On July 28, 1933, Secretary of Labor Frances Perkins gave a speech in Homestead, Pennsylvania. When the town’s political leaders discovered she wanted to speak to workers outside the designated hall, they refused to allow her to speak. She then marched to the Homestead Post Office, which was federal property, and gave the speech from there.
Homestead was the company town of Homestead Steel. Andrew Carnegie purchased the Homestead Works, initially constructed in 1881, in 1883, part of his broader Carnegie Steel empire. Despite his incredible self-regard over being a generous employer (Other Gilded Age elites made fun of Carnegie for talking so much about what a great guy he was), he ruled his company with an iron fist, yet tried to avoid the consequences. So when he wanted to purge the union from the Homestead plant in 1892, he took a well-timed trip to Scotland to avoid being around for it and told Henry Clay Frick to take care of it for him. That became one of the most notorious events in American labor history. All this later helped convince Carnegie to retire in 1901 and he sold Homestead to what became U.S. Steel. That company was no better, having engaged in union-busting again and again, most notoriously in the 1919 strike.
Everyone realized the election of Franklin Delano Roosevelt meant a new world for labor. When Frances Perkins was named Secretary of Labor, that only heartened those who longed for greater rights for workers. Perkins had risen in the labor world due to her activism after personally witnessing the Triangle Shirtwaist factory fire in 1911. In the aftermath, she fought for reforms to workplace safety and helped guide New York politicians such as Robert Wagner on inspections of factories. But this process of a new day for labor was contested at every front by companies, determined to resist meaningful changes.
One of the first laws passed in the New Deal was the National Industrial Recovery Act. This was a mess of a law, not functional in its application, which attempted to work with corporations to set labor and price codes and which had vague language giving workers the right to organize with no enforcement mechanism to see it through. Perkins, determined to push the cause of labor rights, decided to visit Homestead to investigate conditions in that notorious company town. Now, U.S. Steel had actually invited Perkins to Homestead. After all, there was real hope in the early days of the New Deal for cooperation between the government and big business, even if that meant regularizing a moderate form of unionism. That collapsed fairly quickly but was still a real thing in 1933. And as the steel industry needed to come up with its code under the NRA, Perkins needed to understand local conditions for the workers.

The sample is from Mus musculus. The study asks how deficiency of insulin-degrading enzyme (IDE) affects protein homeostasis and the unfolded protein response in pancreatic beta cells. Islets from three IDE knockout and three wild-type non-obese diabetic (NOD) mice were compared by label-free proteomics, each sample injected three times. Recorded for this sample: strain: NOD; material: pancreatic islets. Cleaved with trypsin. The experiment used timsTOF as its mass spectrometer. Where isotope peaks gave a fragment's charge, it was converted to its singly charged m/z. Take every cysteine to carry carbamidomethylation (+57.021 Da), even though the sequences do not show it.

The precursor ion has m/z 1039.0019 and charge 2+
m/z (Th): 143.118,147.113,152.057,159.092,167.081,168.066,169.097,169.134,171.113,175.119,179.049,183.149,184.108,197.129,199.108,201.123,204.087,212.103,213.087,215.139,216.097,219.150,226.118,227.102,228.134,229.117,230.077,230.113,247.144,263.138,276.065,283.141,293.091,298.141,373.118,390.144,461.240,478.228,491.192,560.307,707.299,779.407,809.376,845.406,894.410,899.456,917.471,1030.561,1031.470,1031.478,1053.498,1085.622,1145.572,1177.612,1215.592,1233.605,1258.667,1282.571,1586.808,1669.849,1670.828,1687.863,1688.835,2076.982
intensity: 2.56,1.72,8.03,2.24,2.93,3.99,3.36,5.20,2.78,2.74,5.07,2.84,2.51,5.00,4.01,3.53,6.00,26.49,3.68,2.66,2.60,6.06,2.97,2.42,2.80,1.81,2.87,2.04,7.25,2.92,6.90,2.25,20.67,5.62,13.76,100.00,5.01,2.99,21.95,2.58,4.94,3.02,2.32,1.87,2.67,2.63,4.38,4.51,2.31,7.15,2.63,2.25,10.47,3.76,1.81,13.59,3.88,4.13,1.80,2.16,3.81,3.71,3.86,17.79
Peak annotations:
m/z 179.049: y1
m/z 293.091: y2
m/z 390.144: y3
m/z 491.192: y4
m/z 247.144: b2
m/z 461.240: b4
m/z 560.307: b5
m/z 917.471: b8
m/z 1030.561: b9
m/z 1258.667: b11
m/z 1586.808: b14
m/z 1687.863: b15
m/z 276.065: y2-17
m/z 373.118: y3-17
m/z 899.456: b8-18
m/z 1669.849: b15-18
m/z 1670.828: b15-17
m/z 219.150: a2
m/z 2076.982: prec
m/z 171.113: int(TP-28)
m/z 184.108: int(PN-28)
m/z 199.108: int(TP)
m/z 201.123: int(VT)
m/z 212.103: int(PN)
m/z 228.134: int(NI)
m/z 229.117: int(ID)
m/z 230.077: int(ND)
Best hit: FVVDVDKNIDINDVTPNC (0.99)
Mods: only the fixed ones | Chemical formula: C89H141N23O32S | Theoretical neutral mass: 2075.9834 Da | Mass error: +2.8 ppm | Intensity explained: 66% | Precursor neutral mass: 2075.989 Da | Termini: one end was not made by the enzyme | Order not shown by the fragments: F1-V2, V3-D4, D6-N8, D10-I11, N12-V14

However, the town leadership of Homestead, which had long served as the enforcement arm of Andrew Carnegie and then his successors after U.S. Steel took the plant over, had no interest in this new, softer position on workers. To town burgess John Kavanaugh, free speech did not exist when it threatened the social order. And that included when Cabinet officials came to town. Kavanaugh couldn’t outright refuse Perkins a meeting space. His masters had invited her to town after all. But Kavanaugh had simply banned all open union meetings or any public talk of labor organizing in his town since the early 1920s. So he was highly unhappy with Perkins’ visit. She gave her talk and lots of workers came. In fact, the room was packed. There were workers who couldn’t get in. When the talk was over, Perkins realized this. So she demanded to speak to the workers waiting outside to meet her. Kavanaugh flat out refused this, saying, “”No, no, you’ve had enough. These men are no good. They’re undesirable reds. I know them well. They just want to make trouble.” She started speaking anyway. Then he interrupted her and warned her there was a law against making public speeches. Basically, he threatened to arrest the Secretary of Labor.
But Perkins was not someone easily intimidated. Just think of the sexism she had to face her whole life as a public figure. Not only was she the first female Cabinet member (and controversial not only for that reason, as lots of labor didn’t trust her because unions had gotten used to a union member being named to the position), but there wasn’t another woman named to the Cabinet until 1953. Some two-bit local thug wasn’t going to shut her down. So she asked to go to a nearby park to give the speech. Kavanaugh said that speeches weren’t allowed there either. Thinking quickly, she marched over the Post Office. That was federal property. Kavanaugh had no authority on the steps there. And she gave her speech and talked to the workers.
This would hardly be the last time Perkins had to deal with the extremism of the steel world. Shortly thereafter, she held a meeting between the steel executives and AFL president William Green over the proposed steel code. While US Steel was moving toward accepting unions and an inevitably, the so-called Little Steel plants were not. When those executives, led by the execrable Tom Girdler, saw Green, they stood up and walked out of Perkins’ office. It took FDR personally intervening with steel executives to twist their arms to agree to the code. The codes themselves did not work and while U.S. Steel would continue its surprising move toward accepting unions, Little Steel very much would not.
In 2003, the city of Homestead named the corner of Ninth and Amity “Free Speech Corner” in honor of both Perkins’ speech and another Mother Jones had given in the area during the 1919 steel strike under conditions of even greater duress.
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